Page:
One of the first has been introduced in western Victoria on the Glenelg Highway near the intersection of the Dunkeld-Cavendish Road near Dunkeld.
When cars approach the Glenelg Highway from the side road, they trigger sensors which drop the speed on the highway from 100km/h to 70km/h.
It is hoped this technology will reduce the risk of collisions at this intersection and others like it in rural areas, without permanently lowering speeds. The TAC and VicRoads will roll out 30 such signs around Victoria.
Australian Road Research Board transport safety expert Dr Blair Turner told the ABC of the uptake in the new technology: “The reason is they are hugely successful in terms of the safety benefits. You see benefits of up to 80% reduction in fatal and serious crash outcomes.”
How will the temporary speed limit be enforced? If it is not, will main road drivers soon learn that it’s an ‘optional’ limit and thus ignore it?
Extreme Networks provided the Indiana Toll Road Concession Company (ITRCC) with a system which it claims has reduced traffic incidents along the US road by 30%.
The company says its system is powered by Smart OmniEdge technology, which provides real-time updates on traffic patterns, enabling safer and more coordinated use of the roadway.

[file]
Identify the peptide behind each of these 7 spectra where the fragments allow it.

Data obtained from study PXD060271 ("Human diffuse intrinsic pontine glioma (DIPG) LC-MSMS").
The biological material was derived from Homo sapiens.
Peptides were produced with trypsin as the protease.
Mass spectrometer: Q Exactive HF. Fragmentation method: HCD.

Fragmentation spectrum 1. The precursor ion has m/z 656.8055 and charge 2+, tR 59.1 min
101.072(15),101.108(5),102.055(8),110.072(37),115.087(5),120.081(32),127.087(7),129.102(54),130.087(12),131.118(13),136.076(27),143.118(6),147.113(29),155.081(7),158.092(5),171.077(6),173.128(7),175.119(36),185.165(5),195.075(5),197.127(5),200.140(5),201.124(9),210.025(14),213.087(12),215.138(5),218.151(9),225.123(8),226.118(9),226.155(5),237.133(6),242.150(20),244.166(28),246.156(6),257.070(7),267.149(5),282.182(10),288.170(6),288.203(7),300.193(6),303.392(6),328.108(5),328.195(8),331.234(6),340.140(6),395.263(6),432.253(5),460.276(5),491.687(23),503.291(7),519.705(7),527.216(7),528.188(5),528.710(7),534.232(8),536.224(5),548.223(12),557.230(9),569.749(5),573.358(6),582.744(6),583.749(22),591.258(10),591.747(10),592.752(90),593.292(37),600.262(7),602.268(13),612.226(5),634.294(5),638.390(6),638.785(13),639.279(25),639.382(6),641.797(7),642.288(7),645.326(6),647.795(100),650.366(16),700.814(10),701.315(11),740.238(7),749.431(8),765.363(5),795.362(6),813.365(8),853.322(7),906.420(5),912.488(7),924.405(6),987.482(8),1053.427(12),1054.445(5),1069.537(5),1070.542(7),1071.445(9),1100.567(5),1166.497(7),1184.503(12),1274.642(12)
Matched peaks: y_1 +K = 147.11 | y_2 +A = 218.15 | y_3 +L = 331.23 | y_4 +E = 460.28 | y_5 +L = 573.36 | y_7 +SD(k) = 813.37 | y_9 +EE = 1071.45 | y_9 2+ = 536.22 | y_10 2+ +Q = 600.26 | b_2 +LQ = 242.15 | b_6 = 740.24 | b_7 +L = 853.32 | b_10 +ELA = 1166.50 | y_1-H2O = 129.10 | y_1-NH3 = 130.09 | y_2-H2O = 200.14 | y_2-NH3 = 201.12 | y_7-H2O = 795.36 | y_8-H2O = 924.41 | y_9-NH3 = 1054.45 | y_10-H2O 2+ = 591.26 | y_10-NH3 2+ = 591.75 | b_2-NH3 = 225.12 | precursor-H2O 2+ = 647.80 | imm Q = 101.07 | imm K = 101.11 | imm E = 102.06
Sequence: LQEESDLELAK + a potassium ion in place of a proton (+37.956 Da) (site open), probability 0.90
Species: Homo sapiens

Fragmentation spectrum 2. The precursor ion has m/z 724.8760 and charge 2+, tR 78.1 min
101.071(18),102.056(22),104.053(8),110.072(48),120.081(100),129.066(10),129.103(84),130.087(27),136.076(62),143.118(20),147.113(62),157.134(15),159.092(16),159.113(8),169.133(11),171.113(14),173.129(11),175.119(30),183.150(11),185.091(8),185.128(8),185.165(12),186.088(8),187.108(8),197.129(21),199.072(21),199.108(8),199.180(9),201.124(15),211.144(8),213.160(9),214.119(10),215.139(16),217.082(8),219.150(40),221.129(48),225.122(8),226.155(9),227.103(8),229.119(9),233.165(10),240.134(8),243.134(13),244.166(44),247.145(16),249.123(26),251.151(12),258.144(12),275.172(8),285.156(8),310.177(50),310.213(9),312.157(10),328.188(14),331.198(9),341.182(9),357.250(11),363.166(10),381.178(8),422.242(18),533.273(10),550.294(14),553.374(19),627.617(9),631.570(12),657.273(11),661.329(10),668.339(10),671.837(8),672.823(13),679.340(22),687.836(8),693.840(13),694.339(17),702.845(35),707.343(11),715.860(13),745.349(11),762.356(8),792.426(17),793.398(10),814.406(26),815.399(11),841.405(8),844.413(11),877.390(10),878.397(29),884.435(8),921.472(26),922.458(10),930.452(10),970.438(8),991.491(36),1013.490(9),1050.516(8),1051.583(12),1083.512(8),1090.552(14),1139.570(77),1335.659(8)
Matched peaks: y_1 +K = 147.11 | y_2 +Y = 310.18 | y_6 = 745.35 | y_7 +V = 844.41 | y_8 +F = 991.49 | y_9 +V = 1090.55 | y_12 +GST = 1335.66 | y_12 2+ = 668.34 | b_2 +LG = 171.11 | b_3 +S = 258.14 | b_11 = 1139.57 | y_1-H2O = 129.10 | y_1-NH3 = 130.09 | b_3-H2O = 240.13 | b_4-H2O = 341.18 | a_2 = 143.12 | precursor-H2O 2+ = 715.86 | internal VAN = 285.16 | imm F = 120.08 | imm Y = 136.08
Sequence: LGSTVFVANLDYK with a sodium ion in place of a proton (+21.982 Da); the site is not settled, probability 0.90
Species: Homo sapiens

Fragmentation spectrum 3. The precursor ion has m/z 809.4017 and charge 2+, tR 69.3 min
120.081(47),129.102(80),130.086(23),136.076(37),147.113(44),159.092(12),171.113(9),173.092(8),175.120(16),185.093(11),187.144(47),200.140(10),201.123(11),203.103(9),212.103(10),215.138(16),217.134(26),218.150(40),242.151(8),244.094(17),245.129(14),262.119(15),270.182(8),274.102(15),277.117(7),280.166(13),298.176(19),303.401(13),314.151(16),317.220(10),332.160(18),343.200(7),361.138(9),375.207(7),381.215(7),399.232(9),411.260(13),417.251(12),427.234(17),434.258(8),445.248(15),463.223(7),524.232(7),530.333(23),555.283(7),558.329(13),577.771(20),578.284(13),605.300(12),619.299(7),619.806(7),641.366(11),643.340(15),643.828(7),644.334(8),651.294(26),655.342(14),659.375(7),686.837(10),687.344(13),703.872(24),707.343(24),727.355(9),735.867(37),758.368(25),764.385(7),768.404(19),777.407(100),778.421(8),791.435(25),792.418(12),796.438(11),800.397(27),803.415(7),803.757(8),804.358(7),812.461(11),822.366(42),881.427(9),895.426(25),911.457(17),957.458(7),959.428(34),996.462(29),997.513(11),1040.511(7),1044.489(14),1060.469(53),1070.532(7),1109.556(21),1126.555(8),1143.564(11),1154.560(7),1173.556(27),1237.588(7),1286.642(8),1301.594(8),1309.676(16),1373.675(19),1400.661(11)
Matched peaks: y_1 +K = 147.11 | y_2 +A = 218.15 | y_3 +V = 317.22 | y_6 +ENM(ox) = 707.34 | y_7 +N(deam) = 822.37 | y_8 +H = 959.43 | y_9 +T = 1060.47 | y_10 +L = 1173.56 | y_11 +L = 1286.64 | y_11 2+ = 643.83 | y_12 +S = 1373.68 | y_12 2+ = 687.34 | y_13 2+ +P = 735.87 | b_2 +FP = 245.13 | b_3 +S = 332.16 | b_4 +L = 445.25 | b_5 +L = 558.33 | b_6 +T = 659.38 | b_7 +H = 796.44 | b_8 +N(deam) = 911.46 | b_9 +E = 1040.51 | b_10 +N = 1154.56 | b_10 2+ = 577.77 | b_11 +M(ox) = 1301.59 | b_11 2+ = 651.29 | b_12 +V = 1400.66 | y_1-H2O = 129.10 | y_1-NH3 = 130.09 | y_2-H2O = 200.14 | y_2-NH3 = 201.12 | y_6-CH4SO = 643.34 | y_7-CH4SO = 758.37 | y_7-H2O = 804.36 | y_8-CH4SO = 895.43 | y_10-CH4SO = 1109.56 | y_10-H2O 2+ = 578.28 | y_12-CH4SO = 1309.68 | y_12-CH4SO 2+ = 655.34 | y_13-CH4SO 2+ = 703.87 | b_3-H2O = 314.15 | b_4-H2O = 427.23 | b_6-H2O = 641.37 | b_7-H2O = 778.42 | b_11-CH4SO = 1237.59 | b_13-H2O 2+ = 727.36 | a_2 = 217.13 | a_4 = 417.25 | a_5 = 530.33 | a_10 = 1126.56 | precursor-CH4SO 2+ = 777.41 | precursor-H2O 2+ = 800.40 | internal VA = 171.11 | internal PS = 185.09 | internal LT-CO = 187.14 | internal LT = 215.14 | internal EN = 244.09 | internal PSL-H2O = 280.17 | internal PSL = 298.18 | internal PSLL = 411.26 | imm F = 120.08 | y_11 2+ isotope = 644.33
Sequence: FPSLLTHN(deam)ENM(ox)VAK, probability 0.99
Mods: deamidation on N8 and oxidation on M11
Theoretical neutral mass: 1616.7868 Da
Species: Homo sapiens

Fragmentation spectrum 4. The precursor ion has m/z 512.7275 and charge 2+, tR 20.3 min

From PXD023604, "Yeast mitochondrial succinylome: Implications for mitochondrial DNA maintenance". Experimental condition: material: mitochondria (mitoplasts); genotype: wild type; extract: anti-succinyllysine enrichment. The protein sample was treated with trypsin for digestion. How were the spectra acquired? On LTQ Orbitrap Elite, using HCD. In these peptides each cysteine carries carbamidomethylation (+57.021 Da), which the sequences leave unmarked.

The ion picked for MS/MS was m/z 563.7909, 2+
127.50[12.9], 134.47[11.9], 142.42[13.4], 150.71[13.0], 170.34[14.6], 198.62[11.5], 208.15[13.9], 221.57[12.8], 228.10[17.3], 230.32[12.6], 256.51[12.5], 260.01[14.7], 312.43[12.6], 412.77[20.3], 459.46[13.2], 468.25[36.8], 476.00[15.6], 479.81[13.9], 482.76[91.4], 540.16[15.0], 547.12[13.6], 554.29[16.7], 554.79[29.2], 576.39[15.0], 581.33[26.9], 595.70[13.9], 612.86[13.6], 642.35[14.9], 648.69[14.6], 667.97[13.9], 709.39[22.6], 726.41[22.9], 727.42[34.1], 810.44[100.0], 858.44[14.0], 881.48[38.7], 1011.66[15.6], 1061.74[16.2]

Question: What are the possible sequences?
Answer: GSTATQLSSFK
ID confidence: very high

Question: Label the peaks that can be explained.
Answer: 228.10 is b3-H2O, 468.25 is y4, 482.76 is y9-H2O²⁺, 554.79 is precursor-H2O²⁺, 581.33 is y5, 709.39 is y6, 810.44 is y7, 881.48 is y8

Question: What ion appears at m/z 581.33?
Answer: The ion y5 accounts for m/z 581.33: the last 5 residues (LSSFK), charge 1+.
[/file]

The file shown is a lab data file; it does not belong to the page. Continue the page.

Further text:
The report seems to be very jargonistic and full of hype. The question is how has it achieved the claimed reduction?
It seems that company has merely done an upgrade of a telecommunications network on a toll road. The safety and traffic management devices/activities that generated safety and traffic flow improvements are the work of the toll road operator. An improved data/communication system would help things run better compared to an older less integrated system but should the lion's share of the credit go to the road operator, not their telecommunications provider?
In a strong signal of support for the country’s automotive and technology industries, the UK government has announced it is developing a process to support the advanced trials of fully automated vehicles, paving the way for on-road testing without a human driver being present.
In response to feedback from industry, the government has also announced that its world-leading code of practice for testing automated vehicles will be strengthened further to set even clearer expectations for safe and responsible trials.
The UK has updated its requirements for on-road AV trails. It is quite supportive of trials and has a code or requirements. You don't even need to have a backup driver in the vehicle although one must be readily available.
The question is how would all the traffic conditions an AV must operate safely in, be specified. The answer is that they leave it all to the AV developers. That's a concern.
Will self-certification for AV safety go the same way as certification for building works or aeroplanes?